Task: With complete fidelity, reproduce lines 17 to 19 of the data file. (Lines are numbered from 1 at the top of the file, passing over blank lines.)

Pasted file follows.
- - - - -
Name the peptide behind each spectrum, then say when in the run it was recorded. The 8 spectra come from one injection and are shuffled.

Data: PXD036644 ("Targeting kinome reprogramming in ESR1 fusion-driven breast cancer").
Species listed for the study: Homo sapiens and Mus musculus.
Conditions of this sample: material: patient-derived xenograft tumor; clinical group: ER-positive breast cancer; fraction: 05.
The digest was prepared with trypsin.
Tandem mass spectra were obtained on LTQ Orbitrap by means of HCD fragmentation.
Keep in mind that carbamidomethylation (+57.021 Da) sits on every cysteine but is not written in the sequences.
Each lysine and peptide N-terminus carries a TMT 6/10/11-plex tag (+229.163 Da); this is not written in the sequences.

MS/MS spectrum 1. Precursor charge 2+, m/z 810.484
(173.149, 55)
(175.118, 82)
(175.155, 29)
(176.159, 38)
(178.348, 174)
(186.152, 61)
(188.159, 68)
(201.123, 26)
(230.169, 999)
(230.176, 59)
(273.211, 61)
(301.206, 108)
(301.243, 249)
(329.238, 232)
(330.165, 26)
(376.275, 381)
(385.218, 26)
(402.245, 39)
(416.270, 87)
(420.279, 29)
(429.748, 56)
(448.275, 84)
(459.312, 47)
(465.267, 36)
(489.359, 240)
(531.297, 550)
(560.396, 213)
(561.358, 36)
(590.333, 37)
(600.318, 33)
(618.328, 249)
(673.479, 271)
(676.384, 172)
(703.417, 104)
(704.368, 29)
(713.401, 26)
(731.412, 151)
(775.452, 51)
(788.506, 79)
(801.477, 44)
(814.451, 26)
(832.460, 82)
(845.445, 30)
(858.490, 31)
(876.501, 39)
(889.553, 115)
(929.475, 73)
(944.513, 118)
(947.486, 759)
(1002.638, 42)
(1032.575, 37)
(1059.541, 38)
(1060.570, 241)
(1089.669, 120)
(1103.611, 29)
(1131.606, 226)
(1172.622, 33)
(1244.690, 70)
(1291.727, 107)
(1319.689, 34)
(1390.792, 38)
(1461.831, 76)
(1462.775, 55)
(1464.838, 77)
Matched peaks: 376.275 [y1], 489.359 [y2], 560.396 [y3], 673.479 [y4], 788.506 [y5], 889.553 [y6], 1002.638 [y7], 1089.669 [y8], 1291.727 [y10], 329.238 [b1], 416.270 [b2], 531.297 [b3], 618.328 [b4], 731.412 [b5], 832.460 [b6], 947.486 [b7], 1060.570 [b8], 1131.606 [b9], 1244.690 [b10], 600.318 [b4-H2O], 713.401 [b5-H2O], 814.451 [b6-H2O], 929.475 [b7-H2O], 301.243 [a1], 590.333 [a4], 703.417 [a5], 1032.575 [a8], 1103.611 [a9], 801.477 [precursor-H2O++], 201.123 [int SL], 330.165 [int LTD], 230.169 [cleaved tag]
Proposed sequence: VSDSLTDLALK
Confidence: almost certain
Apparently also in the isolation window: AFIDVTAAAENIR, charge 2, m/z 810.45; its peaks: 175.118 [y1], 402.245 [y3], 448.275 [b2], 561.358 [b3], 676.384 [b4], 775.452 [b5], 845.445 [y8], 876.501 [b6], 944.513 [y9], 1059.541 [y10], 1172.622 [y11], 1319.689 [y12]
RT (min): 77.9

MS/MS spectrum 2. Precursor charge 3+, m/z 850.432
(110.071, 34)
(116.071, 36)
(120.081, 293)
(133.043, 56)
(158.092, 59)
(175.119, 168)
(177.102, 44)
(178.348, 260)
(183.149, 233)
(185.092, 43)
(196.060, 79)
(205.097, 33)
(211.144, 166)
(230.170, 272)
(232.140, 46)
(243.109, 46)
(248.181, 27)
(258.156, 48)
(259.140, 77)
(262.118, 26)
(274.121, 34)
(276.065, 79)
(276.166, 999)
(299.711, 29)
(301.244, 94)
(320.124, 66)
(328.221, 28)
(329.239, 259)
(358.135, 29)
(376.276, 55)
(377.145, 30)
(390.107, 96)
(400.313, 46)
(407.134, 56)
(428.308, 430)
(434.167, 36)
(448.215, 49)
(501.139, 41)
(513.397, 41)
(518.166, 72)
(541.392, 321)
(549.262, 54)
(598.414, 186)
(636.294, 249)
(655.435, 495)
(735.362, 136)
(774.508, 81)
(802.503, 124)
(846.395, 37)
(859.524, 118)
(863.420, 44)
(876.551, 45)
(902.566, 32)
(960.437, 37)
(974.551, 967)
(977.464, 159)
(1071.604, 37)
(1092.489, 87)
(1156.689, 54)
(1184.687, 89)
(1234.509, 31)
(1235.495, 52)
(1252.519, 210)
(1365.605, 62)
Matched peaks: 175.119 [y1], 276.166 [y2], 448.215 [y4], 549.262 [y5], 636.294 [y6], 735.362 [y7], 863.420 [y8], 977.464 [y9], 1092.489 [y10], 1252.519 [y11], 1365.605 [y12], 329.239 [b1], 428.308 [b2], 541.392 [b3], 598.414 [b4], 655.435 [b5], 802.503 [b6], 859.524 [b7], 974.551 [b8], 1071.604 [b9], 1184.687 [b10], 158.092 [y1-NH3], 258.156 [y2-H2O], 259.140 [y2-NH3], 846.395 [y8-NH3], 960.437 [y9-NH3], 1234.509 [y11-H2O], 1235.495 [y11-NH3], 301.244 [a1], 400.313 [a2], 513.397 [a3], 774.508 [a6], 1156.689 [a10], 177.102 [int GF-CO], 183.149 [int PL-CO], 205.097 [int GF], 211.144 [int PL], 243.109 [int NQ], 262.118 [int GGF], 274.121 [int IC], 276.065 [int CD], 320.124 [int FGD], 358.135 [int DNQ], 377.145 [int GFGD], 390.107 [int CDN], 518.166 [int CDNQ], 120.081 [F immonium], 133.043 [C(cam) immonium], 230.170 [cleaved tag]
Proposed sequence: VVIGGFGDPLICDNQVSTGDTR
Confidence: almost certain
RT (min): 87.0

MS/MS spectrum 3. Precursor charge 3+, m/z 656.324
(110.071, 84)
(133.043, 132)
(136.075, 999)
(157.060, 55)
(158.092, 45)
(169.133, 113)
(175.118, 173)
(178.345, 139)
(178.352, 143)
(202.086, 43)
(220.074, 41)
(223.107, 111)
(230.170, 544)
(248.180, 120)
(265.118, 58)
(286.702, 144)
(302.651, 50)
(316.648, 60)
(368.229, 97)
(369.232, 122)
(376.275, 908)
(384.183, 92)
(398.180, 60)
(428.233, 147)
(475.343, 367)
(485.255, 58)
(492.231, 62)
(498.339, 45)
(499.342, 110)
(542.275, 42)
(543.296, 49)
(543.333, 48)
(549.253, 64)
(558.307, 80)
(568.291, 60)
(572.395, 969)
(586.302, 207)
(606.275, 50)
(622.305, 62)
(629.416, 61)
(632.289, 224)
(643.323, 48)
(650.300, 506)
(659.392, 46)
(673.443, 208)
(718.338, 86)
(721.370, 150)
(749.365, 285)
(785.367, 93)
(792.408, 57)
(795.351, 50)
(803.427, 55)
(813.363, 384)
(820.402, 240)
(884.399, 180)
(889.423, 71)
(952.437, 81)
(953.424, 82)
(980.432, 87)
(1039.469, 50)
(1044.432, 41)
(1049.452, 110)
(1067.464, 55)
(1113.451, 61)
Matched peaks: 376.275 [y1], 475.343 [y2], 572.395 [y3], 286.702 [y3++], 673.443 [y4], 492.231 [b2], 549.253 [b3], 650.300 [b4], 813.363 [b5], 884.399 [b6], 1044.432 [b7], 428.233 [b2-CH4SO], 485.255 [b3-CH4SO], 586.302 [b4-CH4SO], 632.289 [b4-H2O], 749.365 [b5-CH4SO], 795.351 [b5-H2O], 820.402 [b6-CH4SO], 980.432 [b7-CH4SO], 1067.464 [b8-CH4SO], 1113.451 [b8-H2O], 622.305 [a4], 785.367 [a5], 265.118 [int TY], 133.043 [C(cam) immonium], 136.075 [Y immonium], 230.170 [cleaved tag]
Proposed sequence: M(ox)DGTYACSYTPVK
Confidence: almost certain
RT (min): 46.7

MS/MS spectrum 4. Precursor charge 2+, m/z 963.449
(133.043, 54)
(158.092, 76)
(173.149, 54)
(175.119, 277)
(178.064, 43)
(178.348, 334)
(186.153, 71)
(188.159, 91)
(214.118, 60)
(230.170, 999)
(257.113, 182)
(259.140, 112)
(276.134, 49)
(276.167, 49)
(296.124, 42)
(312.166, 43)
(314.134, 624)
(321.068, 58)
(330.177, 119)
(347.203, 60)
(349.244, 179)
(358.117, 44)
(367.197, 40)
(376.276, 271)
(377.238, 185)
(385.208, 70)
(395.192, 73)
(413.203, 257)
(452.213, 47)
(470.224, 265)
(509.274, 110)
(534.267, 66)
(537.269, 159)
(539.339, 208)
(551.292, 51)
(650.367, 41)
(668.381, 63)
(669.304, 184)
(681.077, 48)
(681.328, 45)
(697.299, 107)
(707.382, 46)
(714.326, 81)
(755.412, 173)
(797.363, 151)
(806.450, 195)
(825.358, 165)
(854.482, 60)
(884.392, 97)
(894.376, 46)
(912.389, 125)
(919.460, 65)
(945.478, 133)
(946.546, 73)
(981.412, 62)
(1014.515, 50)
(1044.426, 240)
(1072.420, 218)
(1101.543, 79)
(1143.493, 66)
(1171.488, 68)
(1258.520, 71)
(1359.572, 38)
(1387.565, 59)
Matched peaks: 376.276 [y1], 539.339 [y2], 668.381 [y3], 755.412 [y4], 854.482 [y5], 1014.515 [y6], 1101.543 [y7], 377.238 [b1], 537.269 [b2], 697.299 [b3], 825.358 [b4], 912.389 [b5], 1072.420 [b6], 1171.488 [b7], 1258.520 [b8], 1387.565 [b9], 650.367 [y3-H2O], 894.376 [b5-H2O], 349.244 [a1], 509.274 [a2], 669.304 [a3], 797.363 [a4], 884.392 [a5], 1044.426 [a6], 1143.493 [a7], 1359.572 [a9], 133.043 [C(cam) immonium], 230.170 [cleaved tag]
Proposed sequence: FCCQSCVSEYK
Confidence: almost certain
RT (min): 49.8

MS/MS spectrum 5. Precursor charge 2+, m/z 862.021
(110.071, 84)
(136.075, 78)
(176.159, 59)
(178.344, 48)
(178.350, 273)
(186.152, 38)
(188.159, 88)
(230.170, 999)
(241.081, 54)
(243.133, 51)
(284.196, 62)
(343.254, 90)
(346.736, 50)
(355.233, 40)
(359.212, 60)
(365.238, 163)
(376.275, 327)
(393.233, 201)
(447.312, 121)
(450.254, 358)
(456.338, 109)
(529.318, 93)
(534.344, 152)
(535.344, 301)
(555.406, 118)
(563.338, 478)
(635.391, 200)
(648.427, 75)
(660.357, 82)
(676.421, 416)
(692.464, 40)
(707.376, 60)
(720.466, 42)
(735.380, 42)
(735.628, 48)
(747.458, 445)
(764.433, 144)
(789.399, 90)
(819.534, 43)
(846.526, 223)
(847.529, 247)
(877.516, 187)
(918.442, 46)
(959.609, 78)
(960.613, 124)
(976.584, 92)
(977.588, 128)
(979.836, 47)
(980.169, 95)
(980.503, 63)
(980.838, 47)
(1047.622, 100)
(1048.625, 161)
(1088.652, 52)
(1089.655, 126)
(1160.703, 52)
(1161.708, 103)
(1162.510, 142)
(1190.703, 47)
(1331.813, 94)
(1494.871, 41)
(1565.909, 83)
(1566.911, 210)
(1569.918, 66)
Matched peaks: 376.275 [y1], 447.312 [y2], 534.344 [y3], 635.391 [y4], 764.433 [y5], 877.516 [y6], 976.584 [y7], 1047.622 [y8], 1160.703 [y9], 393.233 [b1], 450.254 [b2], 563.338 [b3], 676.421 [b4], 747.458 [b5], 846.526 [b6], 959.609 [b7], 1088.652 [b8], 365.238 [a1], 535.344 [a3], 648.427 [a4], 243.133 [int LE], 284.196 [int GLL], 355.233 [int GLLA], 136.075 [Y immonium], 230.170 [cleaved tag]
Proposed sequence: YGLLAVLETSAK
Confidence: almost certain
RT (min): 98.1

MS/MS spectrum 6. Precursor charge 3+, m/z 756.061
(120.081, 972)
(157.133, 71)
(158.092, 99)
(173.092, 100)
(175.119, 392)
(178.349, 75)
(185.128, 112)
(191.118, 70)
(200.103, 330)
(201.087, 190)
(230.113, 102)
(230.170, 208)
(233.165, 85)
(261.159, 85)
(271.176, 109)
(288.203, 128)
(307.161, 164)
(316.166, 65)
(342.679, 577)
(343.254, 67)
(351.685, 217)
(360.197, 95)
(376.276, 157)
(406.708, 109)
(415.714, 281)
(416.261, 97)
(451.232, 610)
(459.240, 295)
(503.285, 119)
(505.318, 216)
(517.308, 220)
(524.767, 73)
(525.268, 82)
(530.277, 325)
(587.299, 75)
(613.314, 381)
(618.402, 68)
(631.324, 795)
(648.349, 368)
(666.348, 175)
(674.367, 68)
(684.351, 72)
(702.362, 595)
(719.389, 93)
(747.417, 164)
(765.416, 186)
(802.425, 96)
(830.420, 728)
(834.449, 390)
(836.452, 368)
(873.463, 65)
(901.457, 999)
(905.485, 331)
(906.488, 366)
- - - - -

(201.123, 26)
(230.169, 999)
(230.176, 59)